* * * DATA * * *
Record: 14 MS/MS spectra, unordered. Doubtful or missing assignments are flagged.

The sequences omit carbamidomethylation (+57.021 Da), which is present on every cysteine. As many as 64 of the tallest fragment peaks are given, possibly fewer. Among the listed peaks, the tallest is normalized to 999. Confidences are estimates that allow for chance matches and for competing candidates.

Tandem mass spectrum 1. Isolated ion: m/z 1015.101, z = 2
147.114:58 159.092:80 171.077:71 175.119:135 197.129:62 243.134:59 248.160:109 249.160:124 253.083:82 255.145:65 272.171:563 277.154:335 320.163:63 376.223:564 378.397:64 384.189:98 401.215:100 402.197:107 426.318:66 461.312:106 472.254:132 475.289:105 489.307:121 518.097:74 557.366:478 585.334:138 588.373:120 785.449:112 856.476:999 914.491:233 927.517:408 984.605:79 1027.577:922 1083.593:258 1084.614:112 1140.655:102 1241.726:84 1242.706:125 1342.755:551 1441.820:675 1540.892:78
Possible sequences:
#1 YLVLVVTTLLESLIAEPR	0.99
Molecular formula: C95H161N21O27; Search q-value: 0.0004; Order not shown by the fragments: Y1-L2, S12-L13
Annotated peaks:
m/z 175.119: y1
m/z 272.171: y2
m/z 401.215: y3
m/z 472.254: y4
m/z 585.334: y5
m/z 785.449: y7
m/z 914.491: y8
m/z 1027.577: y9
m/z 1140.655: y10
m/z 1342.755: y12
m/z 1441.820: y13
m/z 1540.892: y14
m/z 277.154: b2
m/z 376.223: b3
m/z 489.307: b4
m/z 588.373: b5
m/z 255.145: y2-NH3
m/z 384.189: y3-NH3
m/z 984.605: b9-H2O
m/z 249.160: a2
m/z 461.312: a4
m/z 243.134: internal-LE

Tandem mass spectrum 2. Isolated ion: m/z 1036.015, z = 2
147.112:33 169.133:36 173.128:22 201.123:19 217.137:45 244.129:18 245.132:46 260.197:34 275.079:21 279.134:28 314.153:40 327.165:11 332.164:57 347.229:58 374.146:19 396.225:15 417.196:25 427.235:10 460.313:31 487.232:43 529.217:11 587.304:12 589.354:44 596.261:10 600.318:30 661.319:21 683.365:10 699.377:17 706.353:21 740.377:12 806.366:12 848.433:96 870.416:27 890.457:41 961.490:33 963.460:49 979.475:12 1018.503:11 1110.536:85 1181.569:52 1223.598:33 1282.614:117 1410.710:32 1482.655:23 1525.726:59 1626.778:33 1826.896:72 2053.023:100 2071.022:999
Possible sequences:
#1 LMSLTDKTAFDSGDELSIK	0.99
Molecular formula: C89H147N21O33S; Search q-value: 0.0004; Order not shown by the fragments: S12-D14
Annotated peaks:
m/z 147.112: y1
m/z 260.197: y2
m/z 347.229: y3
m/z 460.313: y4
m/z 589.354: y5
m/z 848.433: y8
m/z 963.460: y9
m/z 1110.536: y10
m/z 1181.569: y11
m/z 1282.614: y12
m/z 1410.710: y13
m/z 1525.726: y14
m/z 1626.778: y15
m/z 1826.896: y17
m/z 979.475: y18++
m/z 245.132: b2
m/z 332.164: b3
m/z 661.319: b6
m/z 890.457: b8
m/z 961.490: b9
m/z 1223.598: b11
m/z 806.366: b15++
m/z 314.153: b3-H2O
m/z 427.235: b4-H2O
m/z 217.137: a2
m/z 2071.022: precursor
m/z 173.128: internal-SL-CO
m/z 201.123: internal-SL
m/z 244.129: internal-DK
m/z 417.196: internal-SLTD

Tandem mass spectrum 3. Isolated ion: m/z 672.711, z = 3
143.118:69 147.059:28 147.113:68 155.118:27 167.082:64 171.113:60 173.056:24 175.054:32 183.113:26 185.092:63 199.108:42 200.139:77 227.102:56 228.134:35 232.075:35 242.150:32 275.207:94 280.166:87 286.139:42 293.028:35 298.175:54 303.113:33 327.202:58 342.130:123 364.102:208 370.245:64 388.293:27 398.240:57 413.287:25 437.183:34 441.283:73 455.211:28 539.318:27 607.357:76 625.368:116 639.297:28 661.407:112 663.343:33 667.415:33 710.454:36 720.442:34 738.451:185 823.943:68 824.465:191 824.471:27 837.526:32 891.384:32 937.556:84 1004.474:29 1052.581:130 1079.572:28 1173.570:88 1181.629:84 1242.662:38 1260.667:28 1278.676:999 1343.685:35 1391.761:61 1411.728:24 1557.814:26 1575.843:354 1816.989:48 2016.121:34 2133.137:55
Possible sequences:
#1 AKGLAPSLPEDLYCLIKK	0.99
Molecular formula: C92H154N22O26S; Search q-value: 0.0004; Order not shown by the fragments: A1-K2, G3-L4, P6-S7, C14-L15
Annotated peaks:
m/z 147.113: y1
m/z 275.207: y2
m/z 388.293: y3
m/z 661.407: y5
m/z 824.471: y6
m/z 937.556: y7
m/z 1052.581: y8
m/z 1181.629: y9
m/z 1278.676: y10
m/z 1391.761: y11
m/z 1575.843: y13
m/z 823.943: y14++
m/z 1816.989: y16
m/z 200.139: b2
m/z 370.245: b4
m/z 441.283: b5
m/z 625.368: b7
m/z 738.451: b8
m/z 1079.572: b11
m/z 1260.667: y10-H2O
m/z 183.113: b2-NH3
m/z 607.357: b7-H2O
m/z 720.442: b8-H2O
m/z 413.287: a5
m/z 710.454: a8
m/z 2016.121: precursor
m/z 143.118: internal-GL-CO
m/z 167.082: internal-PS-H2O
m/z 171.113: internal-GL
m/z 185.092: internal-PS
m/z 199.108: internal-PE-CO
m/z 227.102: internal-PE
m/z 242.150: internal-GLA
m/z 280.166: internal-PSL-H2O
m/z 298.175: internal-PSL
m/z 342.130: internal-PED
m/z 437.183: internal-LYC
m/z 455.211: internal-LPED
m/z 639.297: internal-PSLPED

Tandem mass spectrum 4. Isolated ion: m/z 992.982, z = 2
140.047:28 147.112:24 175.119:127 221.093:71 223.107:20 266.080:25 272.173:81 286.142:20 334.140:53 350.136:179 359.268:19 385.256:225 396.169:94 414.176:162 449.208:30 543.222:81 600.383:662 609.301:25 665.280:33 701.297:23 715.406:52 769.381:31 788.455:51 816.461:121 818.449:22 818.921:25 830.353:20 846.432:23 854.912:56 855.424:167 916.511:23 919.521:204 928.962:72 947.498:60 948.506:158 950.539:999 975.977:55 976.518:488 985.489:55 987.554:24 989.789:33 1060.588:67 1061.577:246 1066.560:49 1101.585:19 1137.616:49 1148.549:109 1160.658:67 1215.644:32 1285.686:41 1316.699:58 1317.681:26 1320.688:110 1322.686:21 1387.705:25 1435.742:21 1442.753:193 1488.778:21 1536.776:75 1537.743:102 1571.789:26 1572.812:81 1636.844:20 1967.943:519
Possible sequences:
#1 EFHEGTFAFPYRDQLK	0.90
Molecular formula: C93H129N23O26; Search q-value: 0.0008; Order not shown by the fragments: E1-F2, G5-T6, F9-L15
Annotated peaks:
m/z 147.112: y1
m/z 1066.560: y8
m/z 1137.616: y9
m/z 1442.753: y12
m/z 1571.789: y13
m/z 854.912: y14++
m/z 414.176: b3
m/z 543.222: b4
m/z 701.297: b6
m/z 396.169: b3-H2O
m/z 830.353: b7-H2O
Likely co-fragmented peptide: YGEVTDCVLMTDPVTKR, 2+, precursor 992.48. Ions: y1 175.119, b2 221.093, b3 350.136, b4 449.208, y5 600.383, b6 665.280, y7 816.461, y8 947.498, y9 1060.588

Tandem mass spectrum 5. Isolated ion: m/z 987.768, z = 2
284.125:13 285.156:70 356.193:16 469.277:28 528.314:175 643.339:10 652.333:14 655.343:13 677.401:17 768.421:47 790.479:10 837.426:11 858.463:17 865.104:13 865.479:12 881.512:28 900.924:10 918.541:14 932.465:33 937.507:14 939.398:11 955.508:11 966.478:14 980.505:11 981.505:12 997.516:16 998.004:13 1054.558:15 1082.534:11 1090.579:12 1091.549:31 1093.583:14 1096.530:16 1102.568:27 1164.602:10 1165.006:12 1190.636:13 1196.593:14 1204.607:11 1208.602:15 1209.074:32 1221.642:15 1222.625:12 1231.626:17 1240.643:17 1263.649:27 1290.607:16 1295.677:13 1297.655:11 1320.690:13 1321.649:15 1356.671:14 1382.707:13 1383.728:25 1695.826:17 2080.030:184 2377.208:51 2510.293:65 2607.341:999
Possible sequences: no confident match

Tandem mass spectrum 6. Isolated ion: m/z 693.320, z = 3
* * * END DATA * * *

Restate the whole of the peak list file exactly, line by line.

Record: 14 MS/MS spectra, unordered. Doubtful or missing assignments are flagged.

The sequences omit carbamidomethylation (+57.021 Da), which is present on every cysteine. As many as 64 of the tallest fragment peaks are given, possibly fewer. Among the listed peaks, the tallest is normalized to 999. Confidences are estimates that allow for chance matches and for competing candidates.

Tandem mass spectrum 1. Isolated ion: m/z 1015.101, z = 2
147.114:58 159.092:80 171.077:71 175.119:135 197.129:62 243.134:59 248.160:109 249.160:124 253.083:82 255.145:65 272.171:563 277.154:335 320.163:63 376.223:564 378.397:64 384.189:98 401.215:100 402.197:107 426.318:66 461.312:106 472.254:132 475.289:105 489.307:121 518.097:74 557.366:478 585.334:138 588.373:120 785.449:112 856.476:999 914.491:233 927.517:408 984.605:79 1027.577:922 1083.593:258 1084.614:112 1140.655:102 1241.726:84 1242.706:125 1342.755:551 1441.820:675 1540.892:78
Possible sequences:
#1 YLVLVVTTLLESLIAEPR	0.99
Molecular formula: C95H161N21O27; Search q-value: 0.0004; Order not shown by the fragments: Y1-L2, S12-L13
Annotated peaks:
m/z 175.119: y1
m/z 272.171: y2
m/z 401.215: y3
m/z 472.254: y4
m/z 585.334: y5
m/z 785.449: y7
m/z 914.491: y8
m/z 1027.577: y9
m/z 1140.655: y10
m/z 1342.755: y12
m/z 1441.820: y13
m/z 1540.892: y14
m/z 277.154: b2
m/z 376.223: b3
m/z 489.307: b4
m/z 588.373: b5
m/z 255.145: y2-NH3
m/z 384.189: y3-NH3
m/z 984.605: b9-H2O
m/z 249.160: a2
m/z 461.312: a4
m/z 243.134: internal-LE

Tandem mass spectrum 2. Isolated ion: m/z 1036.015, z = 2
147.112:33 169.133:36 173.128:22 201.123:19 217.137:45 244.129:18 245.132:46 260.197:34 275.079:21 279.134:28 314.153:40 327.165:11 332.164:57 347.229:58 374.146:19 396.225:15 417.196:25 427.235:10 460.313:31 487.232:43 529.217:11 587.304:12 589.354:44 596.261:10 600.318:30 661.319:21 683.365:10 699.377:17 706.353:21 740.377:12 806.366:12 848.433:96 870.416:27 890.457:41 961.490:33 963.460:49 979.475:12 1018.503:11 1110.536:85 1181.569:52 1223.598:33 1282.614:117 1410.710:32 1482.655:23 1525.726:59 1626.778:33 1826.896:72 2053.023:100 2071.022:999
Possible sequences:
#1 LMSLTDKTAFDSGDELSIK	0.99
Molecular formula: C89H147N21O33S; Search q-value: 0.0004; Order not shown by the fragments: S12-D14
Annotated peaks:
m/z 147.112: y1
m/z 260.197: y2
m/z 347.229: y3
m/z 460.313: y4
m/z 589.354: y5
m/z 848.433: y8
m/z 963.460: y9
m/z 1110.536: y10
m/z 1181.569: y11
m/z 1282.614: y12
m/z 1410.710: y13
m/z 1525.726: y14
m/z 1626.778: y15
m/z 1826.896: y17
m/z 979.475: y18++
m/z 245.132: b2
m/z 332.164: b3
m/z 661.319: b6
m/z 890.457: b8
m/z 961.490: b9
m/z 1223.598: b11
m/z 806.366: b15++
m/z 314.153: b3-H2O
m/z 427.235: b4-H2O
m/z 217.137: a2
m/z 2071.022: precursor
m/z 173.128: internal-SL-CO
m/z 201.123: internal-SL
m/z 244.129: internal-DK
m/z 417.196: internal-SLTD

Tandem mass spectrum 3. Isolated ion: m/z 672.711, z = 3
143.118:69 147.059:28 147.113:68 155.118:27 167.082:64 171.113:60 173.056:24 175.054:32 183.113:26 185.092:63 199.108:42 200.139:77 227.102:56 228.134:35 232.075:35 242.150:32 275.207:94 280.166:87 286.139:42 293.028:35 298.175:54 303.113:33 327.202:58 342.130:123 364.102:208 370.245:64 388.293:27 398.240:57 413.287:25 437.183:34 441.283:73 455.211:28 539.318:27 607.357:76 625.368:116 639.297:28 661.407:112 663.343:33 667.415:33 710.454:36 720.442:34 738.451:185 823.943:68 824.465:191 824.471:27 837.526:32 891.384:32 937.556:84 1004.474:29 1052.581:130 1079.572:28 1173.570:88 1181.629:84 1242.662:38 1260.667:28 1278.676:999 1343.685:35 1391.761:61 1411.728:24 1557.814:26 1575.843:354 1816.989:48 2016.121:34 2133.137:55
Possible sequences:
#1 AKGLAPSLPEDLYCLIKK	0.99
Molecular formula: C92H154N22O26S; Search q-value: 0.0004; Order not shown by the fragments: A1-K2, G3-L4, P6-S7, C14-L15
Annotated peaks:
m/z 147.113: y1
m/z 275.207: y2
m/z 388.293: y3
m/z 661.407: y5
m/z 824.471: y6
m/z 937.556: y7
m/z 1052.581: y8
m/z 1181.629: y9
m/z 1278.676: y10
m/z 1391.761: y11
m/z 1575.843: y13
m/z 823.943: y14++
m/z 1816.989: y16
m/z 200.139: b2
m/z 370.245: b4
m/z 441.283: b5
m/z 625.368: b7
m/z 738.451: b8
m/z 1079.572: b11
m/z 1260.667: y10-H2O
m/z 183.113: b2-NH3
m/z 607.357: b7-H2O
m/z 720.442: b8-H2O
m/z 413.287: a5
m/z 710.454: a8
m/z 2016.121: precursor
m/z 143.118: internal-GL-CO
m/z 167.082: internal-PS-H2O
m/z 171.113: internal-GL
m/z 185.092: internal-PS
m/z 199.108: internal-PE-CO
m/z 227.102: internal-PE
m/z 242.150: internal-GLA
m/z 280.166: internal-PSL-H2O
m/z 298.175: internal-PSL
m/z 342.130: internal-PED
m/z 437.183: internal-LYC
m/z 455.211: internal-LPED
m/z 639.297: internal-PSLPED

Tandem mass spectrum 4. Isolated ion: m/z 992.982, z = 2
140.047:28 147.112:24 175.119:127 221.093:71 223.107:20 266.080:25 272.173:81 286.142:20 334.140:53 350.136:179 359.268:19 385.256:225 396.169:94 414.176:162 449.208:30 543.222:81 600.383:662 609.301:25 665.280:33 701.297:23 715.406:52 769.381:31 788.455:51 816.461:121 818.449:22 818.921:25 830.353:20 846.432:23 854.912:56 855.424:167 916.511:23 919.521:204 928.962:72 947.498:60 948.506:158 950.539:999 975.977:55 976.518:488 985.489:55 987.554:24 989.789:33 1060.588:67 1061.577:246 1066.560:49 1101.585:19 1137.616:49 1148.549:109 1160.658:67 1215.644:32 1285.686:41 1316.699:58 1317.681:26 1320.688:110 1322.686:21 1387.705:25 1435.742:21 1442.753:193 1488.778:21 1536.776:75 1537.743:102 1571.789:26 1572.812:81 1636.844:20 1967.943:519
Possible sequences:
#1 EFHEGTFAFPYRDQLK	0.90
Molecular formula: C93H129N23O26; Search q-value: 0.0008; Order not shown by the fragments: E1-F2, G5-T6, F9-L15
Annotated peaks:
m/z 147.112: y1
m/z 1066.560: y8
m/z 1137.616: y9
m/z 1442.753: y12
m/z 1571.789: y13
m/z 854.912: y14++
m/z 414.176: b3
m/z 543.222: b4
m/z 701.297: b6
m/z 396.169: b3-H2O
m/z 830.353: b7-H2O
Likely co-fragmented peptide: YGEVTDCVLMTDPVTKR, 2+, precursor 992.48. Ions: y1 175.119, b2 221.093, b3 350.136, b4 449.208, y5 600.383, b6 665.280, y7 816.461, y8 947.498, y9 1060.588

Tandem mass spectrum 5. Isolated ion: m/z 987.768, z = 2
284.125:13 285.156:70 356.193:16 469.277:28 528.314:175 643.339:10 652.333:14 655.343:13 677.401:17 768.421:47 790.479:10 837.426:11 858.463:17 865.104:13 865.479:12 881.512:28 900.924:10 918.541:14 932.465:33 937.507:14 939.398:11 955.508:11 966.478:14 980.505:11 981.505:12 997.516:16 998.004:13 1054.558:15 1082.534:11 1090.579:12 1091.549:31 1093.583:14 1096.530:16 1102.568:27 1164.602:10 1165.006:12 1190.636:13 1196.593:14 1204.607:11 1208.602:15 1209.074:32 1221.642:15 1222.625:12 1231.626:17 1240.643:17 1263.649:27 1290.607:16 1295.677:13 1297.655:11 1320.690:13 1321.649:15 1356.671:14 1382.707:13 1383.728:25 1695.826:17 2080.030:184 2377.208:51 2510.293:65 2607.341:999
Possible sequences: no confident match

Tandem mass spectrum 6. Isolated ion: m/z 693.320, z = 3